Elena Bentley – Hello, Jeff! 

Jeff Dillon – Hello!

EB – Thank you so much for meeting with me today. I really appreciate it. Let's jump right in. I'm by no means an artist, so I'm hoping you can tell us a little bit about your style. I mean, I love the colour. I love the linework. I've noticed a little bit of van Gogh, and then I thought a little bit of Edvard Munch and "The Scream." Tell us, if you can, a little bit about your artistic and non-artistic influences.

JD – My most significant artistic influence would be Vincent van Gogh. I mean, he's inspiring in so many different ways. A big part of it is his story. I've read a few books about him and his letters, and found him an interesting character to follow. I do like the way he uses colour. There are bright yellows and blues for the sky and all this intensity. His strokes are a bit shorter because he painted very fast and in oil, so it goes on thick and fast, and my stuff is quite the opposite. It's a much more layered and slower process. The other influence I have is the Group of Seven. I like Lawren Harris's work. There are a few of them in there that I really admire for, again, their use of intensity, and Lawren Harris precisely because of how he shapes things.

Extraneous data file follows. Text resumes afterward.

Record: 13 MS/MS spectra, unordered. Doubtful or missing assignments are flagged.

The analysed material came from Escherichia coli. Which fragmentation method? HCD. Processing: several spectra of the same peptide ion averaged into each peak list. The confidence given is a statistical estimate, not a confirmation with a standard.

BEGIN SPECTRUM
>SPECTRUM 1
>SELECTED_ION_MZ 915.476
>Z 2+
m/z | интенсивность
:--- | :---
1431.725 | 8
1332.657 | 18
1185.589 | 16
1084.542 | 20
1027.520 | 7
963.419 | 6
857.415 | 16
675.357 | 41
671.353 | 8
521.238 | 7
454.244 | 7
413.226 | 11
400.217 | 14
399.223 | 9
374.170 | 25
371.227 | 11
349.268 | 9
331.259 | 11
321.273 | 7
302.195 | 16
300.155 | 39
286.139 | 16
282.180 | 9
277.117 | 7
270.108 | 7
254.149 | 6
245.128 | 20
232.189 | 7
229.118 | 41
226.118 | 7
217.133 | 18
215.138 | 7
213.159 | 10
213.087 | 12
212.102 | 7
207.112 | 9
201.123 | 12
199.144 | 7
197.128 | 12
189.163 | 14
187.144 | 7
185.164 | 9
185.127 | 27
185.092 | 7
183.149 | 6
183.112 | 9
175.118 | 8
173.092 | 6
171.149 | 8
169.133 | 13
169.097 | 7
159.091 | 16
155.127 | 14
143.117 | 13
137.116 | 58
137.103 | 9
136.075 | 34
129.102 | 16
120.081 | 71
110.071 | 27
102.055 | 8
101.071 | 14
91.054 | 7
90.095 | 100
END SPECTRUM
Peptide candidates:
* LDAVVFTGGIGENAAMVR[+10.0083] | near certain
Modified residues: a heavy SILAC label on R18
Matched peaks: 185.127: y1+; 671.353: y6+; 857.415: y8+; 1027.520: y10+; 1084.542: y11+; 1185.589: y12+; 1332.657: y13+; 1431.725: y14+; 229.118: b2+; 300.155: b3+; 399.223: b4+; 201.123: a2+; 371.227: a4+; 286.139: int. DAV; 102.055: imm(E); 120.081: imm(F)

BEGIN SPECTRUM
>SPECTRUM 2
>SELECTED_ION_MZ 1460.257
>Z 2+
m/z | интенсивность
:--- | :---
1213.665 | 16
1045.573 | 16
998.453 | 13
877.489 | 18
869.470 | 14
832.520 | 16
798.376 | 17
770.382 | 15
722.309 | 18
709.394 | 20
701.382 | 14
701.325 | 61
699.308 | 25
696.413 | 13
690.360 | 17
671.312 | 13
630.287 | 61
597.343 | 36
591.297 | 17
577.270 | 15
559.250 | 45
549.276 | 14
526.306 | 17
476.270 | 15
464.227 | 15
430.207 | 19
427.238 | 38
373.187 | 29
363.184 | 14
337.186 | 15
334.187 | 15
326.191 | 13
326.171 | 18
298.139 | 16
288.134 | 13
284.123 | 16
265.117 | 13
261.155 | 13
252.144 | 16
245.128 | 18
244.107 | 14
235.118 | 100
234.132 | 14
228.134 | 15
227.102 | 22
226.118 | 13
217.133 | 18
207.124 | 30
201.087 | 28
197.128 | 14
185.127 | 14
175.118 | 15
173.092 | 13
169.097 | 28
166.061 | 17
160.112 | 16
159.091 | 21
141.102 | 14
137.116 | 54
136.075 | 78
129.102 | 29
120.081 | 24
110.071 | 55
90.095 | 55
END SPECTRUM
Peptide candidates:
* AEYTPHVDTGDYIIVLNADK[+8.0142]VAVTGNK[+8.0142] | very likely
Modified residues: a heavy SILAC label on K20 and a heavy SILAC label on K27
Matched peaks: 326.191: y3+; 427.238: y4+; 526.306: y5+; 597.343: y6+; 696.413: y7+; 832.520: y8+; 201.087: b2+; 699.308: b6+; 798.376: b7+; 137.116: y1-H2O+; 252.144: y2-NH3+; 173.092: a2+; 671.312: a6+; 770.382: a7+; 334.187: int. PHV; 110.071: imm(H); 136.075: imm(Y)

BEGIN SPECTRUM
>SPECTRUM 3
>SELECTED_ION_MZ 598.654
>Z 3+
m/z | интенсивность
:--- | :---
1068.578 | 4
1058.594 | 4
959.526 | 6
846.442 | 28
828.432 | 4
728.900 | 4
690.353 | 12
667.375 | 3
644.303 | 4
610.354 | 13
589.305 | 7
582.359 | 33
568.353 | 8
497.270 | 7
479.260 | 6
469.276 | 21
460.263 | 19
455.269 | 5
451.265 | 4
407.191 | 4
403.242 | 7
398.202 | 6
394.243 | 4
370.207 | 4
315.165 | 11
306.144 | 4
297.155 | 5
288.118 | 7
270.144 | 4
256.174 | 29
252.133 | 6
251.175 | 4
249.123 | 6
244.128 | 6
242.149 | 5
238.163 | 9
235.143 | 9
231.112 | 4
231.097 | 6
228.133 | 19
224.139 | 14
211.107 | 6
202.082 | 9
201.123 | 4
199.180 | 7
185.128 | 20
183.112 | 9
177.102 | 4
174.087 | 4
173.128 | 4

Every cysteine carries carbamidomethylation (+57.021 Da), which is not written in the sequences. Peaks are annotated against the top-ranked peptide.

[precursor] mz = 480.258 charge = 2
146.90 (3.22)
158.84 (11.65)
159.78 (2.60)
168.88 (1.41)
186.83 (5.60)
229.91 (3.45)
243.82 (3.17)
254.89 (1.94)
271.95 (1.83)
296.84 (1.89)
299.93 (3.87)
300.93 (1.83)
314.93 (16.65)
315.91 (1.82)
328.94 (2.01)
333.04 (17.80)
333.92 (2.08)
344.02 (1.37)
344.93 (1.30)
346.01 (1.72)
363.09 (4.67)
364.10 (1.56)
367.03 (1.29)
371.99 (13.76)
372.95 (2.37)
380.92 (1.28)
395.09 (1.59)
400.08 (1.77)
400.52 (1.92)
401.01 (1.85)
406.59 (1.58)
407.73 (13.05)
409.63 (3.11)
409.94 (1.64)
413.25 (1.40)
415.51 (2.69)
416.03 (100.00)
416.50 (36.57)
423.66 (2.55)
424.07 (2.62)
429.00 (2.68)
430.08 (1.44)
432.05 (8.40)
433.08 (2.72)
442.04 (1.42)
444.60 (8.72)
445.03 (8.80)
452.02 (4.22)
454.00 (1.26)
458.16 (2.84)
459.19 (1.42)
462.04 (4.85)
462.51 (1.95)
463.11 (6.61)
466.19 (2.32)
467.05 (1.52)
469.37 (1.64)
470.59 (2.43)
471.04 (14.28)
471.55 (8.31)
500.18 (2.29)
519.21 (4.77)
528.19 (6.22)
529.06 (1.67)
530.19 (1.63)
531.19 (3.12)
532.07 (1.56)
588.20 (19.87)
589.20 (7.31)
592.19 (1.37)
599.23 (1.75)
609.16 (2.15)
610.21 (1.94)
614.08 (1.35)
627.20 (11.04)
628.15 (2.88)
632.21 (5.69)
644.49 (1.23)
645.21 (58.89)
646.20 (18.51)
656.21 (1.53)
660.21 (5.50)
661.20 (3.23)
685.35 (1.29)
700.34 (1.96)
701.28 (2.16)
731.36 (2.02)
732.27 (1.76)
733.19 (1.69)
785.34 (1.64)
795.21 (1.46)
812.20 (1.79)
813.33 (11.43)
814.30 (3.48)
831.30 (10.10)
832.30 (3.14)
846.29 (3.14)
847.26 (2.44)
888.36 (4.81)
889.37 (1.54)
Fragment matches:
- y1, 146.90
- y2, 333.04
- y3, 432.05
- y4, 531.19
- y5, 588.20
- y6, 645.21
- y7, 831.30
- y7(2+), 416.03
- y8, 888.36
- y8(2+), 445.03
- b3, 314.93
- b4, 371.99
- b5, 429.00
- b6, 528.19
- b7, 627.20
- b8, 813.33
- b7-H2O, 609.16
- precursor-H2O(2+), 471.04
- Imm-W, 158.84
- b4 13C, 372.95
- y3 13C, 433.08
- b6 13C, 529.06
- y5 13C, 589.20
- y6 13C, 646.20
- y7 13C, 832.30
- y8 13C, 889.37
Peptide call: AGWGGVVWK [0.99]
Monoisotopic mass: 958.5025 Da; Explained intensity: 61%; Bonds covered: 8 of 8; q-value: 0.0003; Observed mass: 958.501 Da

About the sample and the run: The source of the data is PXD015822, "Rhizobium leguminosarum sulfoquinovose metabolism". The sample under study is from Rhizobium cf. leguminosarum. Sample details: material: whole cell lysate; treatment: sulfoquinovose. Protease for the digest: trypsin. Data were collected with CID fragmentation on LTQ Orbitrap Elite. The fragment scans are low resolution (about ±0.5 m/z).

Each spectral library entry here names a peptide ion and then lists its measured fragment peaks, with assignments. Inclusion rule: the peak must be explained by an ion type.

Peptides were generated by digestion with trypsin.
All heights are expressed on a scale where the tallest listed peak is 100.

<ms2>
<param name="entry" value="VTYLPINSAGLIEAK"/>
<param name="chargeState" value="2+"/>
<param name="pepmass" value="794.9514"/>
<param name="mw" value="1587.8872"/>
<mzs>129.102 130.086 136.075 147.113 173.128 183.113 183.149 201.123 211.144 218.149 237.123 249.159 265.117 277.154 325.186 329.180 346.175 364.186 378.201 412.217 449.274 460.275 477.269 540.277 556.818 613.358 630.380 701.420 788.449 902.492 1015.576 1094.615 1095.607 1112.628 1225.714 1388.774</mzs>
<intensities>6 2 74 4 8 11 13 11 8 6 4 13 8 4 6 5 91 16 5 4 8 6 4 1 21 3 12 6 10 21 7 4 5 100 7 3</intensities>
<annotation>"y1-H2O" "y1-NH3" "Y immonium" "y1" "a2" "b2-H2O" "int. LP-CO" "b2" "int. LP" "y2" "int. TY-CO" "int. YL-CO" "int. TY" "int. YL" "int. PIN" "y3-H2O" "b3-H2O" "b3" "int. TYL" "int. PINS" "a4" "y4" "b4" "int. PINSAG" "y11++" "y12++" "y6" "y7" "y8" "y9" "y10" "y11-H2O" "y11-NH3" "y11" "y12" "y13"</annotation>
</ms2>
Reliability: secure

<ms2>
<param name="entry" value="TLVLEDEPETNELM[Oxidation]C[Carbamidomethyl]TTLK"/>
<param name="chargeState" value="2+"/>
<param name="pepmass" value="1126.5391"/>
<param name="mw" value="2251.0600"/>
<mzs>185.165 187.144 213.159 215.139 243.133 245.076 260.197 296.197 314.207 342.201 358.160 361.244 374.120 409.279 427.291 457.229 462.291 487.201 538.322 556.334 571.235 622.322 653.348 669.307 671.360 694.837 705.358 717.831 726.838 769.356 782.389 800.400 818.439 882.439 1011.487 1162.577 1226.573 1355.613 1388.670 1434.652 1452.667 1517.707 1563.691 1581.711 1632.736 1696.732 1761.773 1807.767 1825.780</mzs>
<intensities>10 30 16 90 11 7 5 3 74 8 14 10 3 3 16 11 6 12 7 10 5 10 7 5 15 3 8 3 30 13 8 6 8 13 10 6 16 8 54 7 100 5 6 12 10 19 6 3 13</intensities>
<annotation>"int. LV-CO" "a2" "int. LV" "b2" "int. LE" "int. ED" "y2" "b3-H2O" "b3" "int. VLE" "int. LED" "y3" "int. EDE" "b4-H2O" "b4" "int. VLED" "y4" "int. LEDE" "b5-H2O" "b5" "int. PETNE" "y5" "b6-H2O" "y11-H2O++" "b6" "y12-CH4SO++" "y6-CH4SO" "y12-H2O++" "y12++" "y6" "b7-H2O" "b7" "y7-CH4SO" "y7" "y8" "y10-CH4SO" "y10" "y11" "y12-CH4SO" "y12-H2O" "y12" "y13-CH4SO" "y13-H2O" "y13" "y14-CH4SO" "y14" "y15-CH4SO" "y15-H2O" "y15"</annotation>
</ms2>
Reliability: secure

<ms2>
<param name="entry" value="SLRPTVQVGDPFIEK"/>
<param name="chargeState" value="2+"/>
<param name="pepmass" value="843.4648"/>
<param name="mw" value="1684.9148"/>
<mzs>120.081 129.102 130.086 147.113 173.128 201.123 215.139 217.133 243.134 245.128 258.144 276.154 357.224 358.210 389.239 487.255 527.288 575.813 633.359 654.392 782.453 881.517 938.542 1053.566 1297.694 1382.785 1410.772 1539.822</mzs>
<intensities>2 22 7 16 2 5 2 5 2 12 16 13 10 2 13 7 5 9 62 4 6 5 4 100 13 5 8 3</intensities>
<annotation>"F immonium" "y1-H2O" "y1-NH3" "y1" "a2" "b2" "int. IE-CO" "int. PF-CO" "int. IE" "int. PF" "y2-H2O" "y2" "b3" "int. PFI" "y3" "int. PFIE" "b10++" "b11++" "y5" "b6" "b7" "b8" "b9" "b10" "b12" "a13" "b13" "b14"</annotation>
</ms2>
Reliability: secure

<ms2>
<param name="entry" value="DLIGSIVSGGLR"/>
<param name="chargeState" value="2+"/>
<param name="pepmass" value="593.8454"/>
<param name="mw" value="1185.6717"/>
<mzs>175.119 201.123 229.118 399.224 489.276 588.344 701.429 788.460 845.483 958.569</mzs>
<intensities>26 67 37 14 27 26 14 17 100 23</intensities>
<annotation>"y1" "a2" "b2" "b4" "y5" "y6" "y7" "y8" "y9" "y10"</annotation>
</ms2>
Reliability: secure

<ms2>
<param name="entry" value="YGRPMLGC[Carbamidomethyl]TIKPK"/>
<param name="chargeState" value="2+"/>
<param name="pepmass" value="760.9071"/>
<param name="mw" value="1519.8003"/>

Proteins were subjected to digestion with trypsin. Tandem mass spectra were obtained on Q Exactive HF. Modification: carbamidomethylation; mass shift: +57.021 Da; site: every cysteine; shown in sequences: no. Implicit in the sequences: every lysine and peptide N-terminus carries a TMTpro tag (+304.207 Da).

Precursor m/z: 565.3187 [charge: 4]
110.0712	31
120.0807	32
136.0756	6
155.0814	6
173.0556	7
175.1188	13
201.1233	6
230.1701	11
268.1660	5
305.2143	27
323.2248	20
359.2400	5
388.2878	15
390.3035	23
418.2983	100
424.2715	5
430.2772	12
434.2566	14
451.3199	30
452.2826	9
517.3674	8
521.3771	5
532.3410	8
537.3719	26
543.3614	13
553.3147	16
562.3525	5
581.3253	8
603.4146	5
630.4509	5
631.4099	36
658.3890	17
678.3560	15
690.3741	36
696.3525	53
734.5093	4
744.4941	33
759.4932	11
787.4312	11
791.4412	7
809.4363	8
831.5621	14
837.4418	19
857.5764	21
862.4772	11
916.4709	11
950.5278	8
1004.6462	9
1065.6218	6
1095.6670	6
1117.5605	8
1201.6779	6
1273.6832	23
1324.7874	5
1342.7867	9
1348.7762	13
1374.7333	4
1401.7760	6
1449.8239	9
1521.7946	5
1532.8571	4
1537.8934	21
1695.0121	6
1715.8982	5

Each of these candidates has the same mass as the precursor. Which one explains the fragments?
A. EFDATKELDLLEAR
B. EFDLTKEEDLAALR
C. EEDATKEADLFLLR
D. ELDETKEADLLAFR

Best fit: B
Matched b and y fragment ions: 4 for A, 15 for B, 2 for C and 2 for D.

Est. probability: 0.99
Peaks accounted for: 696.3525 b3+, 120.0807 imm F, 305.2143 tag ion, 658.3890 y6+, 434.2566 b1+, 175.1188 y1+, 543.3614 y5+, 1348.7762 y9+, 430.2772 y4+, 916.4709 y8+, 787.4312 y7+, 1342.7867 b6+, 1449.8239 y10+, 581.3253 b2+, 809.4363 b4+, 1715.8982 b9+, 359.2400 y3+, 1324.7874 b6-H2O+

Otherwise, the other influence is nature itself. It's so appealing at different times of day and seasons, whether you're up close or far away. I'm not a painter who paints one subject. Some people will hone in and paint just trees or certain wildlife. I paint different subjects, and I like the challenges of how colour and light represent the natural world.

EB – Interesting! It's really interesting to hear you talk about that. And you've brought up that those artists use oil, so let's jump into your medium. I notice for these pieces for Grain that they are acrylic. Is that your medium of choice? Do you work in other mediums?

JD – I use Golden Acrylics. Golden is an apt company name for paints. I find their quality really, really good. They have a few different types, and I prefer their Heavy Body Acrylics and Fluid Acrylics. I like acrylics because they mix really nicely, and from that point, you can thicken them up or thin them out. They also dry quickly.